Frontline (FRO) recorded revenue of $134 million in 2Q15, compared to $144 million in 1Q15 and $118 million in 2Q14. The average daily time charter equivalents (TCE) that the company earned in the spot market for its crude (DBO) tankers in 2Q15 through its VLCC (very large crude carrier) and Suezmax tankers are $50,600 and $33,800, respectively. These figures compare with $49,400 and $33,100, respectively, in the previous quarter.
What affected revenue?
- Frontline recorded a YoY (year-over-year) revenue growth of 13% in 2Q15 due to the strength of this year’s tanker rates.
- Even though industry tanker rates were strong compared to 1Q15, the company recorded negative growth of -7% in 2Q15 compared to 1Q15.
- Despite strong spot rates, greater exposure to the fixed charter market resulted in lower revenues in 2Q15 compared to 1Q15.
- The company’s revenue was also affected by the dry-docking of four vessels in 2Q15 compared to zero vessels in 1Q15.
- According to the company, the industry tanker earnings, which were around $80,000 per day in July, hovered around $25,000 per day in August.
- The company is hopeful that the decrease in tanker earnings is a short-term effect only and that the market will improve and return to the higher rates we saw earlier in the year.
- The company also sees concerns in the rising orderbook. Currently, the VLCC orderbook stands at 17%, which is 2% higher than last quarter. Meanwhile, the Suezmax orderbook stands at 15% of the current fleet. Management expects very little scrapping in the coming quarters and sees the orderbook as a concern. It suspects oversupply could pull rates down. This could have a negative impact on companies like Teekay Tankers (TNK), Nordic American Tanker (NAT), DHT Holdings (DHT), and Tsakos Energy Navigation (TNP).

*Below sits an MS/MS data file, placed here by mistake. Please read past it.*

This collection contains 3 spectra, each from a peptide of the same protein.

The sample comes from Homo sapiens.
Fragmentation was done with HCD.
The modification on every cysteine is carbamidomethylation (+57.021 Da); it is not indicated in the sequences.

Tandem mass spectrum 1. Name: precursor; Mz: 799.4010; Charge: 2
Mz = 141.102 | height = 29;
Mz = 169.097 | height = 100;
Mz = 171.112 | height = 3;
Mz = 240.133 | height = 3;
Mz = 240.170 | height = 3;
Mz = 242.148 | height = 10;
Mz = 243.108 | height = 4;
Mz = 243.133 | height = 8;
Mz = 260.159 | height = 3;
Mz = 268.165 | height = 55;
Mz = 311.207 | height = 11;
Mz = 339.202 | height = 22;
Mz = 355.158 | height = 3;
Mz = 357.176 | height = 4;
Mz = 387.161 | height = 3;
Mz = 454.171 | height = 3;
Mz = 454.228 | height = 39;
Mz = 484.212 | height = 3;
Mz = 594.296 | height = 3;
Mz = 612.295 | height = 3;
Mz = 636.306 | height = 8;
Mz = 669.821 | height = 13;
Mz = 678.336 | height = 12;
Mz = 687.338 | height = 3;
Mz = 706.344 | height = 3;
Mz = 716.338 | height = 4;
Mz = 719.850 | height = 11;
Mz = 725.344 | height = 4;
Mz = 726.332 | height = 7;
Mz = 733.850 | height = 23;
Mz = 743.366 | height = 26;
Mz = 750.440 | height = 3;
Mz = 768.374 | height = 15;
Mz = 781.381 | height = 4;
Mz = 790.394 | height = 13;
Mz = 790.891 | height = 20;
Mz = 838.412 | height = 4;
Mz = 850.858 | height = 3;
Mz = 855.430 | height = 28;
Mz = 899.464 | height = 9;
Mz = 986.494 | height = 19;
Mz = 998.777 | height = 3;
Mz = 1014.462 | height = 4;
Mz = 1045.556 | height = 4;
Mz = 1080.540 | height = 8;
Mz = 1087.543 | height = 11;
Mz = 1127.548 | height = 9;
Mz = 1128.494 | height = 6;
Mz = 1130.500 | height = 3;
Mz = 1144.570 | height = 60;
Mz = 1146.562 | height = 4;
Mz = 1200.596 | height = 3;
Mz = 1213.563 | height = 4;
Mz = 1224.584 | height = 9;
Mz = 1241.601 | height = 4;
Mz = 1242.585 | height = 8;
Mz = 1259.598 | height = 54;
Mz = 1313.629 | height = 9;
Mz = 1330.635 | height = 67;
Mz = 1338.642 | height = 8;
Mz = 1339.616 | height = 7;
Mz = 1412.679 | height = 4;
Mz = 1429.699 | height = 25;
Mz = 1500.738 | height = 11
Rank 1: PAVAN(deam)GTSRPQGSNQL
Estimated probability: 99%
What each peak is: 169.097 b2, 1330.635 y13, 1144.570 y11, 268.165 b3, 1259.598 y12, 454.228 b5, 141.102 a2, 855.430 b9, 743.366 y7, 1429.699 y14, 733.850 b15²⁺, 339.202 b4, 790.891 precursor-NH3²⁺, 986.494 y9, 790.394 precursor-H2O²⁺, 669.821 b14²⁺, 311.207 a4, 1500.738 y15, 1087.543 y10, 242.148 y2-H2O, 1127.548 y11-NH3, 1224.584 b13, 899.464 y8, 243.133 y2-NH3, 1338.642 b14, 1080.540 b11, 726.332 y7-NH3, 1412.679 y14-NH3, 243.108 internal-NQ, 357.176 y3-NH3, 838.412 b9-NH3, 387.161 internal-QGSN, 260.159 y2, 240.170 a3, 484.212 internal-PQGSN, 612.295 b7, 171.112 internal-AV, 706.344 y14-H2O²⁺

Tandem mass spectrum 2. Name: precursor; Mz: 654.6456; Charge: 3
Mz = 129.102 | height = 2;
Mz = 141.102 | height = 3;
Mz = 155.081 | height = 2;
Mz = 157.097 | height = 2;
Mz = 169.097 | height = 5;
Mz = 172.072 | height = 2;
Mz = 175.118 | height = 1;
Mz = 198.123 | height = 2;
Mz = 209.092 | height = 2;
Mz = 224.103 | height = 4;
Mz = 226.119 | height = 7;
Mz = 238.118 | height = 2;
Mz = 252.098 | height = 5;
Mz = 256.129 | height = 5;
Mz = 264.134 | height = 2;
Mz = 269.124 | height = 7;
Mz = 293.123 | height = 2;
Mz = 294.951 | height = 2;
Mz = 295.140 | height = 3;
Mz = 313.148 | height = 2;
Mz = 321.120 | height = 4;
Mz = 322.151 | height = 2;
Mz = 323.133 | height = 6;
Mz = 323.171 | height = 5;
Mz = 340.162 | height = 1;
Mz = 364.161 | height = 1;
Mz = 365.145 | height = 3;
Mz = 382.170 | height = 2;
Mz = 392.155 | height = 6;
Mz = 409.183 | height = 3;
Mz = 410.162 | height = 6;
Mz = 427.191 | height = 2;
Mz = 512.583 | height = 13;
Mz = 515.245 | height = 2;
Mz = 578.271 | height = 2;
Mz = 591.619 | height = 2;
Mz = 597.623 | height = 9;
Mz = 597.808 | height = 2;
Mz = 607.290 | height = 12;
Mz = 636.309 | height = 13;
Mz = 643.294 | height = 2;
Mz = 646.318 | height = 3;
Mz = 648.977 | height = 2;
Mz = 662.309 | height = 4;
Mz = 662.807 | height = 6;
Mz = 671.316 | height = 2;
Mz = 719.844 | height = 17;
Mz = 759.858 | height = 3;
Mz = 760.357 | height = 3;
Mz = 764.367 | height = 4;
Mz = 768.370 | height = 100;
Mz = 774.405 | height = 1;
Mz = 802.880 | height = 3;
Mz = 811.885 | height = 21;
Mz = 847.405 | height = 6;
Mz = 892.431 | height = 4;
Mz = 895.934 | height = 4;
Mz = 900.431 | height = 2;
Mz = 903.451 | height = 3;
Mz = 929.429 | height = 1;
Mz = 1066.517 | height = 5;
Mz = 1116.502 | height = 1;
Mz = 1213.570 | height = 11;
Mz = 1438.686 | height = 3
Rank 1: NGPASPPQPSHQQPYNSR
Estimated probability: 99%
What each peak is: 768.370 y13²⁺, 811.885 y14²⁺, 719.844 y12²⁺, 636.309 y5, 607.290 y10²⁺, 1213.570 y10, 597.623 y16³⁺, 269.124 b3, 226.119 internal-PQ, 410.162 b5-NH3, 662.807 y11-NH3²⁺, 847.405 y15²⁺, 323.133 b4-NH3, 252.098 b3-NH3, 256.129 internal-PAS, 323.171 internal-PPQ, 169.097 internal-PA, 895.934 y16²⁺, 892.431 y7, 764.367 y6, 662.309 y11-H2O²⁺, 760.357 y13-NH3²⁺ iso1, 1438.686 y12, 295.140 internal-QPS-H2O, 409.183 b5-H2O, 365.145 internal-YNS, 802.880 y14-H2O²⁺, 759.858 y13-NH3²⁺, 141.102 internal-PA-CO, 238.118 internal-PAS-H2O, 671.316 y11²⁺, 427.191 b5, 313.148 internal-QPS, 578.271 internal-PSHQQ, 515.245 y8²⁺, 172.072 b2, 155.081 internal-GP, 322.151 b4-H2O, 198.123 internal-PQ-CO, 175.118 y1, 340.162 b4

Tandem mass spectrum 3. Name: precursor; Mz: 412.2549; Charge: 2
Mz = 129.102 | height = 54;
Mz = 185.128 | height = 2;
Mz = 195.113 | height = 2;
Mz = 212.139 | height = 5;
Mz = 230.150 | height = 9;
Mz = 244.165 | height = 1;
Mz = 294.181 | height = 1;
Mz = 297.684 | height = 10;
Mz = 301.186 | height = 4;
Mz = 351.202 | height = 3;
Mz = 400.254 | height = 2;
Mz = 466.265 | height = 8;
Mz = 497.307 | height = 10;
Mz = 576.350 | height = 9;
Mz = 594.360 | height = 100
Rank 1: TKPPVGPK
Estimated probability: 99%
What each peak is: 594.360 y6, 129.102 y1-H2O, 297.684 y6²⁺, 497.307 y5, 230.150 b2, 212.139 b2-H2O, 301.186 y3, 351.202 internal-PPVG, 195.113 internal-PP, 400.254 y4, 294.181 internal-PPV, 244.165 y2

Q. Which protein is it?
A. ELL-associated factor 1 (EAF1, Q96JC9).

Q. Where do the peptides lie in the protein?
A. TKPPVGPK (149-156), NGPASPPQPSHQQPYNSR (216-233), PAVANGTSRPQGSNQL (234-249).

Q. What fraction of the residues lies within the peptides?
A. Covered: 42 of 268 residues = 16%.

What to expect from 3Q15
- With industry tanker rates plunging, we expect the company’s revenue will be negatively affected in 3Q15.
- The company also plans to change its spot-fixed charter mix. A greater focus on the fixed charter market should lower revenue but also result in more predictable earnings and cash flow.
- The company plans to dry dock two ships in 3Q15. There will be fewer off-hire days compared to 2Q15, and this should have a positive impact on revenues.
- A planned merger between Frontline 2012 and Frontline should see Frontline’s (FRO) total fleet jump from 23 to 89 vessels, and will most likely mean a huge leap in revenues.
- The planned merger should increase the company’s exposure to the product tanker market going forward.